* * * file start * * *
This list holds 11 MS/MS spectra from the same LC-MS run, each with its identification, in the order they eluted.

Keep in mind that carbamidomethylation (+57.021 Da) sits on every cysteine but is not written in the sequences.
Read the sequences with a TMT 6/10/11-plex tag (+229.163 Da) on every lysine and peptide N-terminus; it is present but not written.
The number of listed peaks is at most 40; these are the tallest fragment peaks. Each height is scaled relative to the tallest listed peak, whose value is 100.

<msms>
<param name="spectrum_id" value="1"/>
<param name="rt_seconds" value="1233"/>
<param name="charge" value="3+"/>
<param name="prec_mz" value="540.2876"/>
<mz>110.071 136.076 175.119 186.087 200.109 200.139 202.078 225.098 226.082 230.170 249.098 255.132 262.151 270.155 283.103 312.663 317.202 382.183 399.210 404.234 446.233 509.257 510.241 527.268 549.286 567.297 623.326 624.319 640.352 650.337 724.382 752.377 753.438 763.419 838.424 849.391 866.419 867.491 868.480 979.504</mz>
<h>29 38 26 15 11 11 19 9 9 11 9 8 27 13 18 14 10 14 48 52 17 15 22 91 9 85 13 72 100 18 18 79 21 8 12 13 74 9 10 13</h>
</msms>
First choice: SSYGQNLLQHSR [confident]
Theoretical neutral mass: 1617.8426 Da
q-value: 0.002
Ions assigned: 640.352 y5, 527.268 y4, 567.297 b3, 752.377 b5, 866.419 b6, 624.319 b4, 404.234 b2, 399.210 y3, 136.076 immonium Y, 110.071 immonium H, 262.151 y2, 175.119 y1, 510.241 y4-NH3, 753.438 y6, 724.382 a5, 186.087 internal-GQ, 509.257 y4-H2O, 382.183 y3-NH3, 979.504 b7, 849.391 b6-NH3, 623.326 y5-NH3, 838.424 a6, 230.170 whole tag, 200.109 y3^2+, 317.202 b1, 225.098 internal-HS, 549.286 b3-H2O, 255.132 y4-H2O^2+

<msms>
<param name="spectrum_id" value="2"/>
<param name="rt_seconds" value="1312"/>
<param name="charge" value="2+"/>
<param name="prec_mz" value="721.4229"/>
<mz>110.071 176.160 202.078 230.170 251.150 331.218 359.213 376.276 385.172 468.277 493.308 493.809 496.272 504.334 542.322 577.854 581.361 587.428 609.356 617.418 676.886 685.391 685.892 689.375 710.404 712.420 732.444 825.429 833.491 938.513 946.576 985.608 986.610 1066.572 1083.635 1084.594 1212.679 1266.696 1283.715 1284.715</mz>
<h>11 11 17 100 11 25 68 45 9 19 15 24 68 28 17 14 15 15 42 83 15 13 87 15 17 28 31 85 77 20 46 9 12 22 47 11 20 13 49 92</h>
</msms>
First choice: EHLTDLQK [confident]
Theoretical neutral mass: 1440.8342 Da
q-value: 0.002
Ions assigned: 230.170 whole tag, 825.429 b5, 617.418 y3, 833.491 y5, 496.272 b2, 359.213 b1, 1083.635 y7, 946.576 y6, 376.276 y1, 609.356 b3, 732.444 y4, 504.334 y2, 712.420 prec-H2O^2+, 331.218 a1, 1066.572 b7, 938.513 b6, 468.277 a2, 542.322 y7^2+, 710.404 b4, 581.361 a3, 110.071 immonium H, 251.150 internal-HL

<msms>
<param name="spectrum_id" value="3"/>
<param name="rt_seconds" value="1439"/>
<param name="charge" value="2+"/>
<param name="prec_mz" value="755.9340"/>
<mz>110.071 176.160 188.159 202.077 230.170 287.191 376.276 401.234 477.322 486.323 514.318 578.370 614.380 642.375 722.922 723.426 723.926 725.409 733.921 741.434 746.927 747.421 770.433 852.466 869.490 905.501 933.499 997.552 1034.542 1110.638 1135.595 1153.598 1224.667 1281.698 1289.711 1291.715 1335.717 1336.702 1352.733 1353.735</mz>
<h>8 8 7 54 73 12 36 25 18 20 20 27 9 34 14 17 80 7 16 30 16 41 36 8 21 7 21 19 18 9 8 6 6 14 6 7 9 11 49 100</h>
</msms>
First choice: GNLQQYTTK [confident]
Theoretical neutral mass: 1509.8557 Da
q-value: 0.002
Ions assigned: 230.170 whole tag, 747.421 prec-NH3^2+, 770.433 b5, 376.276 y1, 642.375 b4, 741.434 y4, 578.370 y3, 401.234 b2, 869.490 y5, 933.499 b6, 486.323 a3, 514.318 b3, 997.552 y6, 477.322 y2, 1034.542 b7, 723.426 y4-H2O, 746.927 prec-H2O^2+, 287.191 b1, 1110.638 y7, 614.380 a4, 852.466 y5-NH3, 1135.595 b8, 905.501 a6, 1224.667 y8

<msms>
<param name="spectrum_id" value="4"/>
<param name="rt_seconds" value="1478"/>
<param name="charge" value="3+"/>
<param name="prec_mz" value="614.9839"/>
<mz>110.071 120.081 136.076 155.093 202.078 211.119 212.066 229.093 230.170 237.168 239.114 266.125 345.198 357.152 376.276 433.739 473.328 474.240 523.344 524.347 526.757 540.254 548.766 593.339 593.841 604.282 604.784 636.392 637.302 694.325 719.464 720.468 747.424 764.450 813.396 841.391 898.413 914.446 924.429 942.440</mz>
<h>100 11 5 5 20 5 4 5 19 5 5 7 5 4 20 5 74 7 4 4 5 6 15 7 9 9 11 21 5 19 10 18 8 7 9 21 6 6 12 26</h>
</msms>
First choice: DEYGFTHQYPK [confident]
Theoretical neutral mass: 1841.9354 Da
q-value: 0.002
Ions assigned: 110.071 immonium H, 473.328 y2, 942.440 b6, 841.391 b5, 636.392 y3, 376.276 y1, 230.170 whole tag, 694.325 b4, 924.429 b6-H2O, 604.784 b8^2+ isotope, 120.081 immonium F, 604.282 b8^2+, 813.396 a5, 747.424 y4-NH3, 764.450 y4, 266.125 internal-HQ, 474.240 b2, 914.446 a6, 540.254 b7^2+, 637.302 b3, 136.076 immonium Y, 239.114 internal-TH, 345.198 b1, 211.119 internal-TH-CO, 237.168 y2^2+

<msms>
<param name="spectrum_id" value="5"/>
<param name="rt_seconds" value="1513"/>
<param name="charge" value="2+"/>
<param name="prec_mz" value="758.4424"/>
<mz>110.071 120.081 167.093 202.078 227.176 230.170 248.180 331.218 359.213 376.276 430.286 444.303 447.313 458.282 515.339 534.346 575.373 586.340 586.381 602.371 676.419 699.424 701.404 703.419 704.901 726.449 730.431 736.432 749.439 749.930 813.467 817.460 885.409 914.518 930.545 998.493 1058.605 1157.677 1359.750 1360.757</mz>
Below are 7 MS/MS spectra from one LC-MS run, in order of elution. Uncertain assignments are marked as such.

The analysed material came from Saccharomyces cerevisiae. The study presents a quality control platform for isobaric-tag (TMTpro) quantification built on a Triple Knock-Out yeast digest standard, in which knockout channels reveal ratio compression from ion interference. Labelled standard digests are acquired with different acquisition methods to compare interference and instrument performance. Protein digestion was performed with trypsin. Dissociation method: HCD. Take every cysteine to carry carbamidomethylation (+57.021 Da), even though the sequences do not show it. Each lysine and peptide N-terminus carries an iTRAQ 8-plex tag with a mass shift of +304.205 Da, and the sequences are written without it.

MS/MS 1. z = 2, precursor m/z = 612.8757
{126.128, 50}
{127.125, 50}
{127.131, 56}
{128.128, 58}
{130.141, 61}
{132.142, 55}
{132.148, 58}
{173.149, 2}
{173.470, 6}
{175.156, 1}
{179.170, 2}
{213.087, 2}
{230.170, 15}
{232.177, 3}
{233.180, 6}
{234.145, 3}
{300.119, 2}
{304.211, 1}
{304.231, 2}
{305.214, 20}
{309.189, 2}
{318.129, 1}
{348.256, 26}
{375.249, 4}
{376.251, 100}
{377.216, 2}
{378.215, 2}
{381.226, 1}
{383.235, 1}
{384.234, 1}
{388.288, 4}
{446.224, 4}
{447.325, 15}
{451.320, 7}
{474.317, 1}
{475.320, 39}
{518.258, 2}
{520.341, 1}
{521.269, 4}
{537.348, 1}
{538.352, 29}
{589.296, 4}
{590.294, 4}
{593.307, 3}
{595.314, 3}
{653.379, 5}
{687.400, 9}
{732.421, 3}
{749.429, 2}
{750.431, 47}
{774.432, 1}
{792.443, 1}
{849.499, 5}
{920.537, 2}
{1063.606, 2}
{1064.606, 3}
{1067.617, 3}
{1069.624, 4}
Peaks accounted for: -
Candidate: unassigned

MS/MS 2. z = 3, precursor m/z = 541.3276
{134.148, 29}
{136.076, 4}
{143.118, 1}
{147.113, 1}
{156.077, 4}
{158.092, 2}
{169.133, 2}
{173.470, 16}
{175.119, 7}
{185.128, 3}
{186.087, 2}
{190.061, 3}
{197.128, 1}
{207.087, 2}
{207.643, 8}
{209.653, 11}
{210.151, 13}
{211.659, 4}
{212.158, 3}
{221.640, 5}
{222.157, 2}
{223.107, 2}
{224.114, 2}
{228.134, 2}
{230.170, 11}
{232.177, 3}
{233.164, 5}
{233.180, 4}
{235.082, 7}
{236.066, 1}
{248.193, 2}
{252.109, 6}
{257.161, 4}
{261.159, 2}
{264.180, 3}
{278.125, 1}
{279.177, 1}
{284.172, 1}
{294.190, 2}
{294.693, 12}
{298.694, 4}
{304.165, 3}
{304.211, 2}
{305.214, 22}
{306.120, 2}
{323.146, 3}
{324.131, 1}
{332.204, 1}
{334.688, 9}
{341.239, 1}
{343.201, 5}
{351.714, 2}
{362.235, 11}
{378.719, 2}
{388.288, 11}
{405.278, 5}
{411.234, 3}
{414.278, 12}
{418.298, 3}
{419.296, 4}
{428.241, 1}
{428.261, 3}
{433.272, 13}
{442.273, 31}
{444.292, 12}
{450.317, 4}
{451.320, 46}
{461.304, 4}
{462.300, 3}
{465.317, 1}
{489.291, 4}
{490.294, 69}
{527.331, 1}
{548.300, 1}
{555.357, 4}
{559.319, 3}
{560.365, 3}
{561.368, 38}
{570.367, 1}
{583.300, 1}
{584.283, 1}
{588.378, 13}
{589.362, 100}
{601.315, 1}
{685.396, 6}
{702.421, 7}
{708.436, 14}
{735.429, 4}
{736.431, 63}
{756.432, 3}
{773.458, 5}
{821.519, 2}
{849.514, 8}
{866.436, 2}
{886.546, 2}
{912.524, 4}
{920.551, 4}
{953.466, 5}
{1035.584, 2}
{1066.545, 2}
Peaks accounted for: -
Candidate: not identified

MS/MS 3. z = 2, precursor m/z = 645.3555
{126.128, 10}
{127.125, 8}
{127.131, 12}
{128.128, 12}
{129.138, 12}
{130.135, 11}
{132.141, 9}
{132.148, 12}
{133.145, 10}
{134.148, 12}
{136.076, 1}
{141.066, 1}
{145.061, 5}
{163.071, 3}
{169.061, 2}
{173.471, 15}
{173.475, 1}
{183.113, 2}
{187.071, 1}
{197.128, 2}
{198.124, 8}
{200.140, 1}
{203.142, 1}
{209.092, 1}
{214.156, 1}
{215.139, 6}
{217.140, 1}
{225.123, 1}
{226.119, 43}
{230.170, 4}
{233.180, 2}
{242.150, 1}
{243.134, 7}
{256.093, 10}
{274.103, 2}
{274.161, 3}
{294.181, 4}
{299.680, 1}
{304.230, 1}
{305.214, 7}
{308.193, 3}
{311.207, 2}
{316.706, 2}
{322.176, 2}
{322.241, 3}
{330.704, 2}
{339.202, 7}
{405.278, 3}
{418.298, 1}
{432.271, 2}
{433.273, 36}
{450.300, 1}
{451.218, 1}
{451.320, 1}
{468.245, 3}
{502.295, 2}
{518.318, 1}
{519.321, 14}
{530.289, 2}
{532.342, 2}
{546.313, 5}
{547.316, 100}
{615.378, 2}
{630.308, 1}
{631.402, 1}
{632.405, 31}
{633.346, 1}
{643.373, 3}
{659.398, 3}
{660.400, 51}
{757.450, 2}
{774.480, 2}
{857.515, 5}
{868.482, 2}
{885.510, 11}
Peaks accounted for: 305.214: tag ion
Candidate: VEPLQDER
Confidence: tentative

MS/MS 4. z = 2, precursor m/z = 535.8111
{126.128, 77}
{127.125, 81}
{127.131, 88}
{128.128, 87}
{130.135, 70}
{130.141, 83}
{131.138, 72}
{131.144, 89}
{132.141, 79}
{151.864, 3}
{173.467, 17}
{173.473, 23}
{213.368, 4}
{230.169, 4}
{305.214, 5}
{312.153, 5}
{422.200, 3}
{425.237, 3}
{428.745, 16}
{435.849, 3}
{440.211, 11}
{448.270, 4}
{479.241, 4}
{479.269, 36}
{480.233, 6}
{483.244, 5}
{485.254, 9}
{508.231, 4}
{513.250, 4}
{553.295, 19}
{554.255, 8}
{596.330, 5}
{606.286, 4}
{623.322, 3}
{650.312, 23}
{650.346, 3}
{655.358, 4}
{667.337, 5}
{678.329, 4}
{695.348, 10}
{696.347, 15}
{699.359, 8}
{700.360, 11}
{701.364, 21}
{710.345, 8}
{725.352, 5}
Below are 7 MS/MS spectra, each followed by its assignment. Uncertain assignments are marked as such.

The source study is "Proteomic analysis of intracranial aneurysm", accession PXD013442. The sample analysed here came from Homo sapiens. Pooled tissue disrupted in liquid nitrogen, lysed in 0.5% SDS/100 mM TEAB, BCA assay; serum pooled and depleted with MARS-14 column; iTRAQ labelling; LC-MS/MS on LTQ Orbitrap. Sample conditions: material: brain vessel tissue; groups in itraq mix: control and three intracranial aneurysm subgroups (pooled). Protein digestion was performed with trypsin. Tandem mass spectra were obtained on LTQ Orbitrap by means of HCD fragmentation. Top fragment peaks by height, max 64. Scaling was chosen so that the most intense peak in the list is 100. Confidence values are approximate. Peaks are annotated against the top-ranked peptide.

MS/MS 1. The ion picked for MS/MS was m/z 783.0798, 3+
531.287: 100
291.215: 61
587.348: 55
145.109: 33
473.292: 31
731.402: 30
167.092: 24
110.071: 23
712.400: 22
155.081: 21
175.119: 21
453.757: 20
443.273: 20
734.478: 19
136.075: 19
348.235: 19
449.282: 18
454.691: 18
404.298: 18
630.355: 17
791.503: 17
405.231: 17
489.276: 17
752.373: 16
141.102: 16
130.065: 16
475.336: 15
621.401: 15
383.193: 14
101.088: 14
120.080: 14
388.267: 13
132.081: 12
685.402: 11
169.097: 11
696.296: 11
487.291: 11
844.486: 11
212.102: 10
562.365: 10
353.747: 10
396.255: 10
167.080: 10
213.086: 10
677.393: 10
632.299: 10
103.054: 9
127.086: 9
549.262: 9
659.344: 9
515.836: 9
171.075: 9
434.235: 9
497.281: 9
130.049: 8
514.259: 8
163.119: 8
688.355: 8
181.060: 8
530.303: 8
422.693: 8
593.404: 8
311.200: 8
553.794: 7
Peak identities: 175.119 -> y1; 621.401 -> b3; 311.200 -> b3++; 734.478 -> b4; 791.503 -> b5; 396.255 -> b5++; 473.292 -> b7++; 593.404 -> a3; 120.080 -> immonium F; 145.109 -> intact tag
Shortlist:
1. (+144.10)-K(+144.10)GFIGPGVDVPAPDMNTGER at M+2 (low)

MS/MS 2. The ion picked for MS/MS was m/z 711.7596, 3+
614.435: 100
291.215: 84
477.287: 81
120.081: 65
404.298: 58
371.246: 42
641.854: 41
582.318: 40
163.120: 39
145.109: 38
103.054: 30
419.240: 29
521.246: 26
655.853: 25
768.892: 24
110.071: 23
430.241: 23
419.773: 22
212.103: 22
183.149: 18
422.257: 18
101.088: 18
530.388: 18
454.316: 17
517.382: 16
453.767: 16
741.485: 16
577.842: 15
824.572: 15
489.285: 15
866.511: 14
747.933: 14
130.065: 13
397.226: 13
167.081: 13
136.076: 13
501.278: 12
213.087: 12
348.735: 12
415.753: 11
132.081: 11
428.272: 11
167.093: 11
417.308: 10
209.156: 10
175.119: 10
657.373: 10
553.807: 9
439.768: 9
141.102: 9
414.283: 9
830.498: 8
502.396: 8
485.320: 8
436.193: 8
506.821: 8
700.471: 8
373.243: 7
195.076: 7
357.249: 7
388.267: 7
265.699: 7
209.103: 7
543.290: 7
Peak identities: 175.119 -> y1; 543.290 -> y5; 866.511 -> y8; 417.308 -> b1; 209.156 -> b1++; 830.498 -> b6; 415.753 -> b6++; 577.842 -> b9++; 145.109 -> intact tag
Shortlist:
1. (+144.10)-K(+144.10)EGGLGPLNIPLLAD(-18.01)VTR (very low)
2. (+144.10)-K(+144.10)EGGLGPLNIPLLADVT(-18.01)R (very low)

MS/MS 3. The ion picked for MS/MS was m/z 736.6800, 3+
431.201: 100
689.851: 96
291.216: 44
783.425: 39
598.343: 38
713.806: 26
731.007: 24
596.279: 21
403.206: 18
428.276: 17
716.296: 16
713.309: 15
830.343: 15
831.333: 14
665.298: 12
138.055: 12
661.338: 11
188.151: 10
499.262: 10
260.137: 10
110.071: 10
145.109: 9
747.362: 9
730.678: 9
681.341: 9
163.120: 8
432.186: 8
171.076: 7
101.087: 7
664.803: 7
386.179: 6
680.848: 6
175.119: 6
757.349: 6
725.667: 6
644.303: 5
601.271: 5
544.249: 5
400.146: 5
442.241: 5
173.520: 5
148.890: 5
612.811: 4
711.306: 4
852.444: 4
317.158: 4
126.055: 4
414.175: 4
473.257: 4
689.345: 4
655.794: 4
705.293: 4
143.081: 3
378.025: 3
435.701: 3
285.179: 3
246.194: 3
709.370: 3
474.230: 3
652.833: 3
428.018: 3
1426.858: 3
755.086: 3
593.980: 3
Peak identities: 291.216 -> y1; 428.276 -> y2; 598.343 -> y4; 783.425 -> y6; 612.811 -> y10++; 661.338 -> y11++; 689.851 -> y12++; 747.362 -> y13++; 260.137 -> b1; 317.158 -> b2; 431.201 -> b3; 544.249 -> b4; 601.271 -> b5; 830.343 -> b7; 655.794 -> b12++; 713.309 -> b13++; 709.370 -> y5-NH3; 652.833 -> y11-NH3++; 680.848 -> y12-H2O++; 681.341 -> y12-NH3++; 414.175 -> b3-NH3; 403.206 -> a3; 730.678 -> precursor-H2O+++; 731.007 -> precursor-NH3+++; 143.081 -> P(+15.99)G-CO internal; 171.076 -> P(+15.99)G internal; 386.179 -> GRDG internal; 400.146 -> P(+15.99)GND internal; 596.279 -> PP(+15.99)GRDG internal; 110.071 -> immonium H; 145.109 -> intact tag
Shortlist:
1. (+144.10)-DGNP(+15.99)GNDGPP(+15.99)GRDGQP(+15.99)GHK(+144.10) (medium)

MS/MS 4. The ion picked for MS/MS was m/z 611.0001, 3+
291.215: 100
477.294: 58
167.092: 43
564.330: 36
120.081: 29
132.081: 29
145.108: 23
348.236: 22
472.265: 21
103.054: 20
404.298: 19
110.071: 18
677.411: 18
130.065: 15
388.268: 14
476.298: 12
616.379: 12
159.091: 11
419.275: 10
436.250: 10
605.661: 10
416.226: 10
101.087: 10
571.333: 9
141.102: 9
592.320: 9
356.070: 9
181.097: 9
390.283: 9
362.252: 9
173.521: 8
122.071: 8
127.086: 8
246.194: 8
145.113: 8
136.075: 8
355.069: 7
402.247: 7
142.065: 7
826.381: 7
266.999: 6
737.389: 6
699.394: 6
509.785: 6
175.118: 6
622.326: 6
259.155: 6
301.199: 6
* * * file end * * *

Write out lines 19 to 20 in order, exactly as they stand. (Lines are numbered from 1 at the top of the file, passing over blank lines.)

<param name="rt_seconds" value="1312"/>
<param name="charge" value="2+"/>